The bombings happened on Thursday, a day when three Jordanian truck-drivers were taken captive. Two local Iraqi leaders were gunned down elsewhere.
The US military said that a car sped towards the council building in Dujail, a city 50km from the Iraqi capital.
"It detonated in front of the building," said US military spokeswoman Cynthia Weasner, adding that there had been no US casualties.
Two of the dead were guards while the other two were municipal workers, said a police officer.
A second car laden with explosives exploded near a checkpoint in town of Iskandariya, south of Baghdad, on Thursday morning, wounding six national guards, a US military spokesman said.
Iraqi National Guardsmen were
hurt in the second attack
"The Iraqi National Guard was hit by a vehicle-borne improvised explosive device followed by small-arms fire," said the spokesman, adding that US marines ferried the casualties to a nearby base for treatment.
Public buildings are frequently targeted in fighting that has pitted fighters against the US-backed government and its security forces as well as US-led troops in Iraq.
In a separate attack northeast of the Iraqi capital, armed men opened fire on a car that was carrying a local village chief.
Jassem Ali, who heads the Heb Heb village, was fatally wounded and two bodyguards were hurt, one seriously, local police chief Mehdi Muhammad said.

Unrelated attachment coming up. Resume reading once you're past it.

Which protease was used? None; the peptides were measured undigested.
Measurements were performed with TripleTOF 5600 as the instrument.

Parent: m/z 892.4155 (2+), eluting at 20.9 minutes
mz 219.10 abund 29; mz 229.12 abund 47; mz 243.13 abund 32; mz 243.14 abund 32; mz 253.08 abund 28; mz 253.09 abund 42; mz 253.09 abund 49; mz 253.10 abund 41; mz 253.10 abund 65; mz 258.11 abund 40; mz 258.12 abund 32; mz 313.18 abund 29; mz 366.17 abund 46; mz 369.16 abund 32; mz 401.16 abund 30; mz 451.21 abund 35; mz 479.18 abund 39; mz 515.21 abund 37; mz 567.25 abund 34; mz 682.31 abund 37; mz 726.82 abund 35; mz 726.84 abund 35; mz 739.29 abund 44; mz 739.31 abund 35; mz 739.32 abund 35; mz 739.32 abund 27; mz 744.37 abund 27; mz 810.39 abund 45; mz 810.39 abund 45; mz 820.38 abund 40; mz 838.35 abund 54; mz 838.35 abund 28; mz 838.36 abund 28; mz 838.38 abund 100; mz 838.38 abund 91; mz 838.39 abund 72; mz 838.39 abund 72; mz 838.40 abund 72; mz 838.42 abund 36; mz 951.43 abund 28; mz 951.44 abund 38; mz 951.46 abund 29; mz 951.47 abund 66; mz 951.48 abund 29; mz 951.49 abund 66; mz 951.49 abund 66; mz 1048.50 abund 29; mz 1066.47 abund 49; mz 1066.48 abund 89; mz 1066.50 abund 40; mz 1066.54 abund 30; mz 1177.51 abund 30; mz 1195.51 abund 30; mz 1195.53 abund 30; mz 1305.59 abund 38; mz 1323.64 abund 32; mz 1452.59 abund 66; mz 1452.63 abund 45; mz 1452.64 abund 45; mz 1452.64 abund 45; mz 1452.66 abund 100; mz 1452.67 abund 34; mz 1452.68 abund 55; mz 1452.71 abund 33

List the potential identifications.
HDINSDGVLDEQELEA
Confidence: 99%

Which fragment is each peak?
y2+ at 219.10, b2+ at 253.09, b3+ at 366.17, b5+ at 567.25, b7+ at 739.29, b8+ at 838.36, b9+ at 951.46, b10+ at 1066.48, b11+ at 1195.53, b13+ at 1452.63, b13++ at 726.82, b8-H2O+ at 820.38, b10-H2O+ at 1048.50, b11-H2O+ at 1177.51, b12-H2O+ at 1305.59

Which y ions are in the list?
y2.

Police in the northern city of Kirkuk, meanwhile, found the body of a man thought to have collaborated with US forces, police chief Turhan Yusif said.
Ramadi witnessed the killing of
a powerful local tribal chief
"It appears he was an Iraqi," he said, adding that the man had been blindfolded and shot.
In Ramadi, 100km west of Baghdad, Shaikh Khamis Futaikhan, head of the powerful local Abu Risha tribe, was shot dead in an ambush on his car, police said.
Meanwhile, a Jordanian man died of injuries sustained in an armed attack on Thursday by an Iraqi group that also captured three Jordanian truck drivers in the same convoy, an official at the Jordanian Truckers Association said.
Abd al-Rahim Jamal, the association's representative in northern Jordan, told Aljazeera: "We have contacted our foreign ministry which had got in touch with the Jordanian embassy in Baghdad asking that Jordanian drivers be given protection."
Jamal said a section of Iraqi drivers had collaborated with the captors to ensure that Jordanian drivers did not enter Iraq.
Earlier on Thursday, Aljazeera television broadcast a tape showing three men purported to be Jordanian truck drivers said to be held in Iraq by a previously unknown group, called Jaish al-Islam. The three were flanked by two masked armed men.
More than 170 foreigners, including nearly two dozen Jordanians have been seized in Iraq since Saddam Hussein's fall in April last year.